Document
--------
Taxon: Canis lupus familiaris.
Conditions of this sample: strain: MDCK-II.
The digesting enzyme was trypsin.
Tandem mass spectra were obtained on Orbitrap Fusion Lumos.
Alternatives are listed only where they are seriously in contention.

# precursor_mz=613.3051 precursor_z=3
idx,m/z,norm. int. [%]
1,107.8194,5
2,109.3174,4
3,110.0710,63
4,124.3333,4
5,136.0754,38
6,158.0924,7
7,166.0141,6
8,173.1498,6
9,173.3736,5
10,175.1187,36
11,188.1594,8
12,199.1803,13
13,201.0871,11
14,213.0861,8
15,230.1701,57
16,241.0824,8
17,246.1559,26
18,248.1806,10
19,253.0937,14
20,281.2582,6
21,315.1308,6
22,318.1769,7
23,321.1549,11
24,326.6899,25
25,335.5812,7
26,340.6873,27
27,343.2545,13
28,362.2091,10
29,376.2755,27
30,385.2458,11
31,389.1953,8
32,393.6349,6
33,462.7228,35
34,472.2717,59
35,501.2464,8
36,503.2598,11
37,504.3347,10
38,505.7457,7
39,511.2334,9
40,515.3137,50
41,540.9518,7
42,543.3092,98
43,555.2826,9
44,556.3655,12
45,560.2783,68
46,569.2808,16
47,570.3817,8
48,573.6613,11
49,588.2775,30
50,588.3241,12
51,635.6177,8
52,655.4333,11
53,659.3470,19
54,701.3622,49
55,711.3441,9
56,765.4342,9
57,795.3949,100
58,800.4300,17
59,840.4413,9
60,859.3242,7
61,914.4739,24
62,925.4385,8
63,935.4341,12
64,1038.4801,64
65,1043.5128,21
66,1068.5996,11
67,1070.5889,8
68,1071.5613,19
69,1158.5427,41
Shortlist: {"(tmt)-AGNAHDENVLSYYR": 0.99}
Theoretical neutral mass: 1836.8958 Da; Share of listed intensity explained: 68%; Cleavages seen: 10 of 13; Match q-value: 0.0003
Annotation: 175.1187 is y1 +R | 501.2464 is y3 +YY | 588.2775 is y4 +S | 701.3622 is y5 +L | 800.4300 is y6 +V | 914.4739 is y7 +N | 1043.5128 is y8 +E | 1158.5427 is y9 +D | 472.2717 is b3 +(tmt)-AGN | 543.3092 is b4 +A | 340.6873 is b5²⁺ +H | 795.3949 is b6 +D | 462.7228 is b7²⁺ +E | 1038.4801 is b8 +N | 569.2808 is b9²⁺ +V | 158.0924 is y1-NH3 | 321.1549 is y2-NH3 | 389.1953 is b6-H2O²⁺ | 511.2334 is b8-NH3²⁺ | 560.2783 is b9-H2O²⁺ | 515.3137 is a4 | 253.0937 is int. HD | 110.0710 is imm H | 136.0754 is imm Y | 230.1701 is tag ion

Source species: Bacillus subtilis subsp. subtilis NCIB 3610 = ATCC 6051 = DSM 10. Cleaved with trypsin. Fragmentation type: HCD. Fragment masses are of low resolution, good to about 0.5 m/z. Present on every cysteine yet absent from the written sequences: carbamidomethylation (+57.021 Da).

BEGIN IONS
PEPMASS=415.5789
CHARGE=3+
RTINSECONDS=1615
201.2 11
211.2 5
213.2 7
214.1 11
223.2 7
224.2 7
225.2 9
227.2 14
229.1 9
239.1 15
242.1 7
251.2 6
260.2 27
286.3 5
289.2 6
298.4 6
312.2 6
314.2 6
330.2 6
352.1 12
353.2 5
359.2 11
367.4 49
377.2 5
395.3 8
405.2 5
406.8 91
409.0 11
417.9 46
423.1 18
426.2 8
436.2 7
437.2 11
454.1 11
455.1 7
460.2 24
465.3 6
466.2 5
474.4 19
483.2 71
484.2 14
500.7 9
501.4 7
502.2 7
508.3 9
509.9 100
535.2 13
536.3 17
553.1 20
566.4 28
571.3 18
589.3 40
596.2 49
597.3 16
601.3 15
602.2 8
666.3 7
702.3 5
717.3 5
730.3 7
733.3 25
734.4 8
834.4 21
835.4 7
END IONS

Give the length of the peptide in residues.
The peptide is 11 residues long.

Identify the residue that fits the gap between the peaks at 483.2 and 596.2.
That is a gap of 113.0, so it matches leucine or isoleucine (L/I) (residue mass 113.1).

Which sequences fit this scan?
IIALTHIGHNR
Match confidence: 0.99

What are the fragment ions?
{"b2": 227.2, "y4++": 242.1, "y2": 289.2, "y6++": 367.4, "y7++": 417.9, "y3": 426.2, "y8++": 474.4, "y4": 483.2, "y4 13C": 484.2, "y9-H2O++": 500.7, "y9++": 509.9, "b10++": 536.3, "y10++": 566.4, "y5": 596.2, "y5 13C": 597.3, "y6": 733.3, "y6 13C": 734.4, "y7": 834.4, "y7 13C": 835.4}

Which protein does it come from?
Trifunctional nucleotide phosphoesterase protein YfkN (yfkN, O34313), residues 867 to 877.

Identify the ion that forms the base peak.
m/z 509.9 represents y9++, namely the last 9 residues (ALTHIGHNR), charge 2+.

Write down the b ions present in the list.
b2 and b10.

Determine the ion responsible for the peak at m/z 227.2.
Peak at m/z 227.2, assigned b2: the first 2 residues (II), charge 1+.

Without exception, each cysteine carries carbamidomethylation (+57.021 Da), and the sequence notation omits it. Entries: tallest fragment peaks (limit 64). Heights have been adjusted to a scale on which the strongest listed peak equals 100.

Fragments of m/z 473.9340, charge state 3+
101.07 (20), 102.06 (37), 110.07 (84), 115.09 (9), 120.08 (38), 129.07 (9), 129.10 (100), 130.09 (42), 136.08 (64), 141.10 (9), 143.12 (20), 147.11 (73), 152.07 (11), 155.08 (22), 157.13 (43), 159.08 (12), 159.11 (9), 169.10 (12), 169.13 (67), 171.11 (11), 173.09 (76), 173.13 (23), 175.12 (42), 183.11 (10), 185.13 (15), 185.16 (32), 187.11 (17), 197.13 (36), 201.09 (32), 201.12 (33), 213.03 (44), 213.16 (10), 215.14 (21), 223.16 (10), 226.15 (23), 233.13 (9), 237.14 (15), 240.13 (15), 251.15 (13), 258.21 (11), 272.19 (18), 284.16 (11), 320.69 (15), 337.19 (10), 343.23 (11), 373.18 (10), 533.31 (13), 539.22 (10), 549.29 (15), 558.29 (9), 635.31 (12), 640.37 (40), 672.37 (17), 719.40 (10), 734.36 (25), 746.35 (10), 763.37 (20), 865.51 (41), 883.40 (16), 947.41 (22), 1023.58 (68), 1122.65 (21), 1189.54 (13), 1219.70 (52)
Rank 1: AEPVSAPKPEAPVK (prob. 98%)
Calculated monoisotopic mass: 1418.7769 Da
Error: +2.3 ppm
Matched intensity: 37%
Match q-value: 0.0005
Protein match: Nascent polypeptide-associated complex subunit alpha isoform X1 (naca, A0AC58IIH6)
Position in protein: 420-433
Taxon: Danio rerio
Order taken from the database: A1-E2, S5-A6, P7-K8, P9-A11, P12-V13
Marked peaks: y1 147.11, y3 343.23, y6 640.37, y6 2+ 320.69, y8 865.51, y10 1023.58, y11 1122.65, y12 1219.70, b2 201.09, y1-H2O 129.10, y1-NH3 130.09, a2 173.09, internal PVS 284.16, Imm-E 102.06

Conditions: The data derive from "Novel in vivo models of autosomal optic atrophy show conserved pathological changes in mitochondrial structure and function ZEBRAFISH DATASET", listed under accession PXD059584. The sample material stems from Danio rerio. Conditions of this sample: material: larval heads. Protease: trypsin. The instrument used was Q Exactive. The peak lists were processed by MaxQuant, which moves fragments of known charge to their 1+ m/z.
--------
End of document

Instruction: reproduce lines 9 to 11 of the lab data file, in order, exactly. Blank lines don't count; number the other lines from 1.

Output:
2,109.3174,4
3,110.0710,63
4,124.3333,4